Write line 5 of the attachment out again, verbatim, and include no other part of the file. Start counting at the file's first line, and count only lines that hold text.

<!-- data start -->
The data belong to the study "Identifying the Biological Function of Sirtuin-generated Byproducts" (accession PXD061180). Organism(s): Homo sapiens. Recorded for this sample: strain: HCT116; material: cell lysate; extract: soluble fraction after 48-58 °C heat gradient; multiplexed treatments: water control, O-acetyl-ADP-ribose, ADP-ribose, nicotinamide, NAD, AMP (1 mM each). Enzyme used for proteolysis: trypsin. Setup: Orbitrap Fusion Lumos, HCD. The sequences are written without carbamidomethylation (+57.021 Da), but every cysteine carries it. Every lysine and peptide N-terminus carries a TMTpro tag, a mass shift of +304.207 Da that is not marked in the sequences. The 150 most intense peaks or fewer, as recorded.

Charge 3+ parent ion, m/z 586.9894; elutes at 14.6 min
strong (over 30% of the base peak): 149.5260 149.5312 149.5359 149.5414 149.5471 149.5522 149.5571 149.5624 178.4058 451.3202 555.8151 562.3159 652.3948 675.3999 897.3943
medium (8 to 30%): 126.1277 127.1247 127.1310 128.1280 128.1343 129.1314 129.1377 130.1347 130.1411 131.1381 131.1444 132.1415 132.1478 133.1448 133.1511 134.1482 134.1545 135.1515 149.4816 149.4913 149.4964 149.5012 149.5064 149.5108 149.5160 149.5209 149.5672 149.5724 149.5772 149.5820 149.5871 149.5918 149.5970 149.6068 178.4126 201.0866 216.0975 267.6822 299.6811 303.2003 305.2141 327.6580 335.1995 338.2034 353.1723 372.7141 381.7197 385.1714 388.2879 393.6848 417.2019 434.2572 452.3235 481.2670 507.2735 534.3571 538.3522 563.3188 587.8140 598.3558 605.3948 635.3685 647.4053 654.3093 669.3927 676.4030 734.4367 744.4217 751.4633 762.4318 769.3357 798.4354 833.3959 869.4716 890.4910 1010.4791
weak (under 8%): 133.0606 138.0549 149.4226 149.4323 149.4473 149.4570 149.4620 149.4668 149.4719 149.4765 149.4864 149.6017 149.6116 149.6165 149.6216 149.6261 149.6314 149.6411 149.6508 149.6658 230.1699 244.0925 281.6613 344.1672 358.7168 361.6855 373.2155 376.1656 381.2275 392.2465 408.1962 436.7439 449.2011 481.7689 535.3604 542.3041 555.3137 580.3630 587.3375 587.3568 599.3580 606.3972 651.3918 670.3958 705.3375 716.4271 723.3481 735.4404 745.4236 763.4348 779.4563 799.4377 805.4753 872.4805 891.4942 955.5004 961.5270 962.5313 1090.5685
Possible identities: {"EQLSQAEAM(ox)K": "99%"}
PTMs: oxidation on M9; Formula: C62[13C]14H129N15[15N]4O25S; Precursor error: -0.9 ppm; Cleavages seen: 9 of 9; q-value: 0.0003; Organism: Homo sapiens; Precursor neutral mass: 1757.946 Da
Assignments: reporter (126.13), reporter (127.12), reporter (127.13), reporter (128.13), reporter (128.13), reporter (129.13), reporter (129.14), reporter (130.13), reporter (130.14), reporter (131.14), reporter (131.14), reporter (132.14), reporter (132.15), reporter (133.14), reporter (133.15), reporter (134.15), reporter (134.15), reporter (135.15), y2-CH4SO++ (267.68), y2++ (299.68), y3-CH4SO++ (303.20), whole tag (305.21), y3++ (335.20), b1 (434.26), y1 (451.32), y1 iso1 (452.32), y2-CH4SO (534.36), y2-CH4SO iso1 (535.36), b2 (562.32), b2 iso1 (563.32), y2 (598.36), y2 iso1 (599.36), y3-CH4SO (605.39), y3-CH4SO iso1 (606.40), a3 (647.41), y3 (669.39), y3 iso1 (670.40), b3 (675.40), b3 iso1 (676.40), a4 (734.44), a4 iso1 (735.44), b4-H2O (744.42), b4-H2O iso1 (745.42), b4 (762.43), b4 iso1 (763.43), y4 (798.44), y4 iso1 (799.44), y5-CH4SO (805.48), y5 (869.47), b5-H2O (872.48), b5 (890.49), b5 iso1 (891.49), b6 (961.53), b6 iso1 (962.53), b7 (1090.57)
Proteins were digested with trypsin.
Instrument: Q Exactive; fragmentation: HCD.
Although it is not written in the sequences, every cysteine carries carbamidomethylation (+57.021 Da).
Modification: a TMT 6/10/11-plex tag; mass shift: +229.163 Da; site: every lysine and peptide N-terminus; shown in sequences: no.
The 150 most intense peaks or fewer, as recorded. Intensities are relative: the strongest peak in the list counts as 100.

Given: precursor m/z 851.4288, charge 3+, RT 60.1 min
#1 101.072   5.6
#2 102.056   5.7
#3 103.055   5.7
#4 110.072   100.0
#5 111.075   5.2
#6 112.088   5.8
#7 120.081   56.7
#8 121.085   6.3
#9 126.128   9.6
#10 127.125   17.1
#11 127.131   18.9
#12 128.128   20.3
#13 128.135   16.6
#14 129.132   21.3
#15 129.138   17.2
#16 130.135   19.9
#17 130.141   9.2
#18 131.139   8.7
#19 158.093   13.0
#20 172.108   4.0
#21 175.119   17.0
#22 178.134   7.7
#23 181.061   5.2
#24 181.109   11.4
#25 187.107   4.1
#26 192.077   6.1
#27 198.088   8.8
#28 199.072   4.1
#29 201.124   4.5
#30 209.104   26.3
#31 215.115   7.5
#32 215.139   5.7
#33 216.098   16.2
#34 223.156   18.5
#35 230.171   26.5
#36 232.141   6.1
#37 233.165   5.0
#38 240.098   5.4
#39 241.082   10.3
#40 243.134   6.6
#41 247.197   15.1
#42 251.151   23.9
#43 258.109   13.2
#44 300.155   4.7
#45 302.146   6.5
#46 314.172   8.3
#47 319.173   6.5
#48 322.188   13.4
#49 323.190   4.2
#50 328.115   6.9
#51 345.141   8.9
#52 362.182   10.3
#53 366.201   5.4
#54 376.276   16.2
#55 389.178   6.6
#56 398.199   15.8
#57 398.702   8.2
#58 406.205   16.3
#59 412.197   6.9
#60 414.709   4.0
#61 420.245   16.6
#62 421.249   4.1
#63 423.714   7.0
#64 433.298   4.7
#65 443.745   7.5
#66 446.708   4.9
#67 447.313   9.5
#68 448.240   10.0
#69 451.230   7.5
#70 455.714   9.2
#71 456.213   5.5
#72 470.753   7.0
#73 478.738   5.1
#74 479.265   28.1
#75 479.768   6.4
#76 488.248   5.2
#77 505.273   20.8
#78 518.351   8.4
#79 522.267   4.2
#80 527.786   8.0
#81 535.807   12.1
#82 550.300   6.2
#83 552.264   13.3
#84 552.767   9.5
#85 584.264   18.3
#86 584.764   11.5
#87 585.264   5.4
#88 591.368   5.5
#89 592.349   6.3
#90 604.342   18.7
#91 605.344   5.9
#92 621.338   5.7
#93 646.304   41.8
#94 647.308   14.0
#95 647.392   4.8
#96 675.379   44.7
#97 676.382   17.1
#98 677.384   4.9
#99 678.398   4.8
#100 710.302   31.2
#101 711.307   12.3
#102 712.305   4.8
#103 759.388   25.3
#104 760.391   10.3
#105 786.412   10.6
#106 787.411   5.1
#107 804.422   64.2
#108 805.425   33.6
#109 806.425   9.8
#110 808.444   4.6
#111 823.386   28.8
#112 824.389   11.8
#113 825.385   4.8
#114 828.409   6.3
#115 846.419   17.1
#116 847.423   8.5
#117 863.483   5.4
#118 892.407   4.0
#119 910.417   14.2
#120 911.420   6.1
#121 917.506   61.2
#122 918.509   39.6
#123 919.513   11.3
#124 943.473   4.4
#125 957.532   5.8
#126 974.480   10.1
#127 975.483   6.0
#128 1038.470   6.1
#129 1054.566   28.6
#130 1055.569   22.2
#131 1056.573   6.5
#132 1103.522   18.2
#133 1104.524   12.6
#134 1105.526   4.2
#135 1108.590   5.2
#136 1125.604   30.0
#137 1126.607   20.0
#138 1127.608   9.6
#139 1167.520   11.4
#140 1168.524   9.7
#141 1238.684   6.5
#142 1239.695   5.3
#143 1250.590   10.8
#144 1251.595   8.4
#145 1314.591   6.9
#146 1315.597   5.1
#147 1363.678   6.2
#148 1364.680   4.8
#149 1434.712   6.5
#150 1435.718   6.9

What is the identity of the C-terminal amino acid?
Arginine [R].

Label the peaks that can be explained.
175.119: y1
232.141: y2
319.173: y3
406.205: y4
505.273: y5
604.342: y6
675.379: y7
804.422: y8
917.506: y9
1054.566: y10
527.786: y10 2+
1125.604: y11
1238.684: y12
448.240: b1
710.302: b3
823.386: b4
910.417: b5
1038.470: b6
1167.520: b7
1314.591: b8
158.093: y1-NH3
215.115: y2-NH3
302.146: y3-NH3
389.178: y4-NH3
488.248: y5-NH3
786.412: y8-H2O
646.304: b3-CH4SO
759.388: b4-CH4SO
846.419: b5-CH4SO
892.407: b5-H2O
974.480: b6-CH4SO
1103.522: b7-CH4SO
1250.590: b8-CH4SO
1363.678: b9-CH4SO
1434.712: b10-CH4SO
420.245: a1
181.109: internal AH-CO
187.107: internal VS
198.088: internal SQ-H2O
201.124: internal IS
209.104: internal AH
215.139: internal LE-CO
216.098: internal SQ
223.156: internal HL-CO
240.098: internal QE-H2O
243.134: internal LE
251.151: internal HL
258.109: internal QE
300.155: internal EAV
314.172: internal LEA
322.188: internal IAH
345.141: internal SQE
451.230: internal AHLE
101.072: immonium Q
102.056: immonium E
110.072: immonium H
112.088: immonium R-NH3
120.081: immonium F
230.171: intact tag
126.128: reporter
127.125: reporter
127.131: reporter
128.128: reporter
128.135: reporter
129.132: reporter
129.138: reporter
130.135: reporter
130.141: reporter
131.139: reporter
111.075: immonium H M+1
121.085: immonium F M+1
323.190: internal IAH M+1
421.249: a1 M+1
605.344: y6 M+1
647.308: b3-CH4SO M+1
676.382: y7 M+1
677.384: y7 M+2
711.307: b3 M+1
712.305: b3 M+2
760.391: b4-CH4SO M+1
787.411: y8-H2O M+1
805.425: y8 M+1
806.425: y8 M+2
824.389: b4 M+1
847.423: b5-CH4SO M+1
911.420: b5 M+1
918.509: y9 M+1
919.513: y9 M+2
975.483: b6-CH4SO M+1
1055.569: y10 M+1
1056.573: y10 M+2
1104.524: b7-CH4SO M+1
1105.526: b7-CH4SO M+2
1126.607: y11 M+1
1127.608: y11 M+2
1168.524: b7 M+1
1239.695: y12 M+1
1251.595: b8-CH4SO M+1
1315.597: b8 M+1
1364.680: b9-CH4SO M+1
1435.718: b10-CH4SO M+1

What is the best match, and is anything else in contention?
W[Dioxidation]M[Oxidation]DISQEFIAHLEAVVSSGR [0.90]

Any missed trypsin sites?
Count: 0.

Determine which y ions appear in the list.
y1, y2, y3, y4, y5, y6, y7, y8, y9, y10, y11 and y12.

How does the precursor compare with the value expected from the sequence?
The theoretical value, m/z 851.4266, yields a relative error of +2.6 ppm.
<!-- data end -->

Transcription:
weak (under 8%): 133.0606 138.0549 149.4226 149.4323 149.4473 149.4570 149.4620 149.4668 149.4719 149.4765 149.4864 149.6017 149.6116 149.6165 149.6216 149.6261 149.6314 149.6411 149.6508 149.6658 230.1699 244.0925 281.6613 344.1672 358.7168 361.6855 373.2155 376.1656 381.2275 392.2465 408.1962 436.7439 449.2011 481.7689 535.3604 542.3041 555.3137 580.3630 587.3375 587.3568 599.3580 606.3972 651.3918 670.3958 705.3375 716.4271 723.3481 735.4404 745.4236 763.4348 779.4563 799.4377 805.4753 872.4805 891.4942 955.5004 961.5270 962.5313 1090.5685